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What Is Garlic?

No kitchen is complete without garlic. It is a common ingredient in most recipes, due to the flavor it adds to vegetable and meat dishes. The French sauce called aioli would be incomplete without garlic, as well as the Meditteranean hummus and the Greek Tzatziki sauce. Garlic is also a key ingredient in Chinese stir-fries and adds the robust flavor to Filipino adobo.

It has been in use for centuries. Garlic was found in King Tut’s tomb. Maybe he liked garlic, or more likely, the Egyptians believed that this humble herb had powerful restorative and protective qualities. Ancient Herbalists used garlic to treat common diseases (today, it is believed to be good for the heart). It was also thought to repel everything form mosquitoes to vampires.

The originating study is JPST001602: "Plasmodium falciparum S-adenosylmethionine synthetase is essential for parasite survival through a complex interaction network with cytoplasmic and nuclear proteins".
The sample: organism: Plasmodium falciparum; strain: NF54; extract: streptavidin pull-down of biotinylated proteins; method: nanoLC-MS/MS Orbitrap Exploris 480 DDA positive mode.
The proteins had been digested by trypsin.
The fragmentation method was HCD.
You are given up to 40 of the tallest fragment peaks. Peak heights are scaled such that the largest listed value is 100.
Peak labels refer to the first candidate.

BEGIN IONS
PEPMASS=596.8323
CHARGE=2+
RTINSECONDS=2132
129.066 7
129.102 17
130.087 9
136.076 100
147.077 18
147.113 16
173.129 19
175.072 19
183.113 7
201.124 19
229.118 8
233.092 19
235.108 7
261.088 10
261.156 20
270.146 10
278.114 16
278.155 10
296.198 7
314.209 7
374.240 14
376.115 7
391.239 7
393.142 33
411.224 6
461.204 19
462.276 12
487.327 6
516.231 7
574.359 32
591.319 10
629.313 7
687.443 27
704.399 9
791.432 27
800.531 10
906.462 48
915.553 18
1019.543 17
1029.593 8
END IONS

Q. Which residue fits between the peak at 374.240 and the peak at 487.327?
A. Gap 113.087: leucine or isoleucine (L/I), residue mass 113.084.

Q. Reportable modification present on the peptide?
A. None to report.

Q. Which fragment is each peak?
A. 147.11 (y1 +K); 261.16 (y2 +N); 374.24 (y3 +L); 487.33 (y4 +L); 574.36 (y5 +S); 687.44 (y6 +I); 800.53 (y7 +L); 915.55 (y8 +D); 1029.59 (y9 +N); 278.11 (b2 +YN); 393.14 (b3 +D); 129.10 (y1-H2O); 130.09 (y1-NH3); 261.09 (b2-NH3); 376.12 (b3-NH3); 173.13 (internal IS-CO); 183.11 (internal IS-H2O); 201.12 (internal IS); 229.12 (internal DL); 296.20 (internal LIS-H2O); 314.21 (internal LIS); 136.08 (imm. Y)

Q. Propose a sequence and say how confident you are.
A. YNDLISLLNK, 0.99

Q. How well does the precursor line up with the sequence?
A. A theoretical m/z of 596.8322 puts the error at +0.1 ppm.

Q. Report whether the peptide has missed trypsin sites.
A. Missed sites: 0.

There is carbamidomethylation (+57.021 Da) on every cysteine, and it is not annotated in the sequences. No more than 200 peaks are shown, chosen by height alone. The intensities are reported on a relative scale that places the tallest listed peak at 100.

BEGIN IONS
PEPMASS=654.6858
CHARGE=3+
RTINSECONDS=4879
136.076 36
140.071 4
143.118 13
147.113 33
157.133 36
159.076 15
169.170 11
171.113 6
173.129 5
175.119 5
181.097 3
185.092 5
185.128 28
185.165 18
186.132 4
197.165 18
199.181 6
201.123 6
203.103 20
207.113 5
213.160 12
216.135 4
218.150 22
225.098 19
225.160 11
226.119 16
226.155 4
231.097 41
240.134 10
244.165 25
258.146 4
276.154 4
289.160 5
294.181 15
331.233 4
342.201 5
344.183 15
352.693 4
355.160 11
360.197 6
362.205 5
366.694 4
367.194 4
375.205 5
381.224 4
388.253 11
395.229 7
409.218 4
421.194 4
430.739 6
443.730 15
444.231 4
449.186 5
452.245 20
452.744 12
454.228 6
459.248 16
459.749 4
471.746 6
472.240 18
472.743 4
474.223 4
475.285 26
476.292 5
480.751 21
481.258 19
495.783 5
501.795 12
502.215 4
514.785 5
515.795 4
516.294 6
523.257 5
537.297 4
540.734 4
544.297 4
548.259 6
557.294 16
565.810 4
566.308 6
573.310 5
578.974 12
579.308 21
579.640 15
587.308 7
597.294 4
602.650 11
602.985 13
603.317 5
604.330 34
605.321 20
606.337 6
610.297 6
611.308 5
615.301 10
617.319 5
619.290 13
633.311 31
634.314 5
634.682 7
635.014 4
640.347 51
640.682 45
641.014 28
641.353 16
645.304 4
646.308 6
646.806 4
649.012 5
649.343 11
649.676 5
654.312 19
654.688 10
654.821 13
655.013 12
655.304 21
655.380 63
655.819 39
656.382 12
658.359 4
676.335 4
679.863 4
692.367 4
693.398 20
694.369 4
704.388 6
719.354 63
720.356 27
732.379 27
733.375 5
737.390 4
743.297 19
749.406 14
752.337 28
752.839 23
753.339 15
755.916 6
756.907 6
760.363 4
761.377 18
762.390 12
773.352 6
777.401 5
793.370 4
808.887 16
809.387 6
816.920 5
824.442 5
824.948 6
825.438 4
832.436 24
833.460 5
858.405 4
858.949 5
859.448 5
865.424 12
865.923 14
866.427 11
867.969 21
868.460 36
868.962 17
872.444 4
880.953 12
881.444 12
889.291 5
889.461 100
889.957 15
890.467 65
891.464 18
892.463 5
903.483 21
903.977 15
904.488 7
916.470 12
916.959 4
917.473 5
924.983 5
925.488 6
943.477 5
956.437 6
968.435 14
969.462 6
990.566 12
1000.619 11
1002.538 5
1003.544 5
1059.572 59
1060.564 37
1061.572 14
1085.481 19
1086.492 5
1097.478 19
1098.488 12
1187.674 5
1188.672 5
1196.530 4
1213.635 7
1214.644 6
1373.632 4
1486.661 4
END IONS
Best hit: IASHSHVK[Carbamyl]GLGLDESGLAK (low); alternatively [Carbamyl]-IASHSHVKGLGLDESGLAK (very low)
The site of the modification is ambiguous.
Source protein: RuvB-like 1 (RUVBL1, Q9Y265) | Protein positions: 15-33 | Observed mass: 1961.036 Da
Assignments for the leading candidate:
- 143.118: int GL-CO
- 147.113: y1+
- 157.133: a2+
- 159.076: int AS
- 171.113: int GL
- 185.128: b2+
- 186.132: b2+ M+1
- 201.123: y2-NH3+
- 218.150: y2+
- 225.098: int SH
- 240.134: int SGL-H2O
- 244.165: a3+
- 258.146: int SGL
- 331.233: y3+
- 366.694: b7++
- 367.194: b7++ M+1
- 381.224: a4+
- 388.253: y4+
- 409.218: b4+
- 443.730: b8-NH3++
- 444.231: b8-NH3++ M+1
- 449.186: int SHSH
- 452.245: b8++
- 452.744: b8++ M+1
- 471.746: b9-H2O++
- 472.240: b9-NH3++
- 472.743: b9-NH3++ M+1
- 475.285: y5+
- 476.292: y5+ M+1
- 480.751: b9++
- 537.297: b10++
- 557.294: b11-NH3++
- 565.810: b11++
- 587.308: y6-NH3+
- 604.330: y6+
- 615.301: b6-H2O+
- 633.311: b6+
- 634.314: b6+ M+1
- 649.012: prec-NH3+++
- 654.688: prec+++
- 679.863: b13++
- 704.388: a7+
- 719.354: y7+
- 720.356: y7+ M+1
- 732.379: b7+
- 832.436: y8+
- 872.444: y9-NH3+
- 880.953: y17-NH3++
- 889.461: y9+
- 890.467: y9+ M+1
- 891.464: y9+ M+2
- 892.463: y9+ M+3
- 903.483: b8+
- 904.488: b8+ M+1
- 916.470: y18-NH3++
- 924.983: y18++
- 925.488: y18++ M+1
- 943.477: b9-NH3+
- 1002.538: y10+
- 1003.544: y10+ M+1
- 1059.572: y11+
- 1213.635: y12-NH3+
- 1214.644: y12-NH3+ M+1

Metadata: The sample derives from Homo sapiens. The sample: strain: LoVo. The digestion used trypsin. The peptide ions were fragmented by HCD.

Garlic goes by the scientific name Alliumsativum, and it is closely related to leeks, onions and chives. For cooking purposes, people will usually use the garlic bulb, which can be broken into cloves. There are as many as four to 60 cloves in one garlic. Garlic bulbs are usually white, and covered with a thin and slightly purple-tinged shell that can be easily peeled off. Most people in the United States use the softneck variety (trivia: 90% of the garlic in the country come from Gilroy, which calls it the Garlic Capital of the World). The hardneck variety—which grows leaves which are also edible and used as a garnish—is more common in Asia. Another variety, called elephant garlic, is larger but very mild in flavor.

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